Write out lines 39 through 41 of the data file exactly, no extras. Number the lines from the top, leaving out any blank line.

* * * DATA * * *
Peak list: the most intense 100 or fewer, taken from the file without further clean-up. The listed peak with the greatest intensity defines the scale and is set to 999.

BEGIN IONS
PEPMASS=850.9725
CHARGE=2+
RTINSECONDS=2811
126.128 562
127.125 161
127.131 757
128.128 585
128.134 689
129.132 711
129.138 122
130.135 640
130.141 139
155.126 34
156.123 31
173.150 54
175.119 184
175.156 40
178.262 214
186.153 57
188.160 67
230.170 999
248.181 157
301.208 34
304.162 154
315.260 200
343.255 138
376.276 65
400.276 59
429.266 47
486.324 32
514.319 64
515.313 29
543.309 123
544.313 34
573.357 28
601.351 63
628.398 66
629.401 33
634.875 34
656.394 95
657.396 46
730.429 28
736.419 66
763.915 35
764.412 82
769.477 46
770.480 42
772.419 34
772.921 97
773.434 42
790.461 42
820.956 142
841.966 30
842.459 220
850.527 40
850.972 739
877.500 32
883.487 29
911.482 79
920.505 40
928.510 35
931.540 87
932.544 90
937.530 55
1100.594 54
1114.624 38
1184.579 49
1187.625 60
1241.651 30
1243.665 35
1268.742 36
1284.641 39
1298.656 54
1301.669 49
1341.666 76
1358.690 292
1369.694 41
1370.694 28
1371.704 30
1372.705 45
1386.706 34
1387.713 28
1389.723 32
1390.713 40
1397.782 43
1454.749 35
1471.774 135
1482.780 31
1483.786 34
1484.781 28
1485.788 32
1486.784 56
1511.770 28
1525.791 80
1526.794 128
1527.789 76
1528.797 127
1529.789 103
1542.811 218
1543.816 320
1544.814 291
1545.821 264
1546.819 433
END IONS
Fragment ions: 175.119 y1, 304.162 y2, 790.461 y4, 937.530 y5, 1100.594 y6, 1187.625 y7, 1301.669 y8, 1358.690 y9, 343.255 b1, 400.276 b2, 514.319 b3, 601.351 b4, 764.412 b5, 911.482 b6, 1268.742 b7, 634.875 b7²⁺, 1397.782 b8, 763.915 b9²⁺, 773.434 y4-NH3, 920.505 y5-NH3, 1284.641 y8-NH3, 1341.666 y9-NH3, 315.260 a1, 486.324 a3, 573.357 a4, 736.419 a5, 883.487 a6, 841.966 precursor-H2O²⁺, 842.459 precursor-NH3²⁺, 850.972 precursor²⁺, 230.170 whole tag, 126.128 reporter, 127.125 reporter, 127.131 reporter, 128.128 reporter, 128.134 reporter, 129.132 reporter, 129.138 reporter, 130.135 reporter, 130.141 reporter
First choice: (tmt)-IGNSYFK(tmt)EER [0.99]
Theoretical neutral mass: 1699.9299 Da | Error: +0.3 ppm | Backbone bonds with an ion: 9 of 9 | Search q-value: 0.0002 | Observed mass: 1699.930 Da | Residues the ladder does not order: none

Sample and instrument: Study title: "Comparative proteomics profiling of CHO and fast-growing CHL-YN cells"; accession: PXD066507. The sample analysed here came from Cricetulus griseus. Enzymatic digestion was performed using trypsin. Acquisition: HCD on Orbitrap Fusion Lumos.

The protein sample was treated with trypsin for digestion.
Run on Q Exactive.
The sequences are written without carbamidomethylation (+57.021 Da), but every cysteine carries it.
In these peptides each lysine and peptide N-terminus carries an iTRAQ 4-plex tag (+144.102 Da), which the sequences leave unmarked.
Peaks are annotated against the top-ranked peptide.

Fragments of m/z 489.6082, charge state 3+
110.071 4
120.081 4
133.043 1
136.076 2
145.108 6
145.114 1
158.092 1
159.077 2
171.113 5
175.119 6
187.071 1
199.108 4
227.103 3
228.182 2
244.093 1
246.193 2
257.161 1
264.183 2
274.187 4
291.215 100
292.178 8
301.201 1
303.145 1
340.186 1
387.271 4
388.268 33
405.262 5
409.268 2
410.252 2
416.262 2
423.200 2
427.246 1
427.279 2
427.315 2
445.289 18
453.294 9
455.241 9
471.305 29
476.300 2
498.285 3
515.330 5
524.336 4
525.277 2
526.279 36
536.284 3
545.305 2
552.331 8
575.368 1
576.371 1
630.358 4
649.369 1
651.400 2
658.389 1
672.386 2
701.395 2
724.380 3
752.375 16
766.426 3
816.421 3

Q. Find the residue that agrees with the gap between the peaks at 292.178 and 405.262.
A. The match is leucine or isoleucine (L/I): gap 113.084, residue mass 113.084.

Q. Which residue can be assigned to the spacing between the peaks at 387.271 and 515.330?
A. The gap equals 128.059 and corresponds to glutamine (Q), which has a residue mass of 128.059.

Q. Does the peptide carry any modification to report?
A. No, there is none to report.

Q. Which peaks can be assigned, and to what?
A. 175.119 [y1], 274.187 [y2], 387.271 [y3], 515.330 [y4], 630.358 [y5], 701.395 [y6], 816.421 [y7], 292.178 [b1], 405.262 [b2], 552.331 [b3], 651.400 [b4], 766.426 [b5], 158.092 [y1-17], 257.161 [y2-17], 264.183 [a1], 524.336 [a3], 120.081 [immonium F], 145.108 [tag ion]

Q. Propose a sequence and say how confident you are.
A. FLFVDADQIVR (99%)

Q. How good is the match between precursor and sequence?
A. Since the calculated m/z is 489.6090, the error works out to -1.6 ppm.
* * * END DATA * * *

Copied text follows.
628.398 66
629.401 33
634.875 34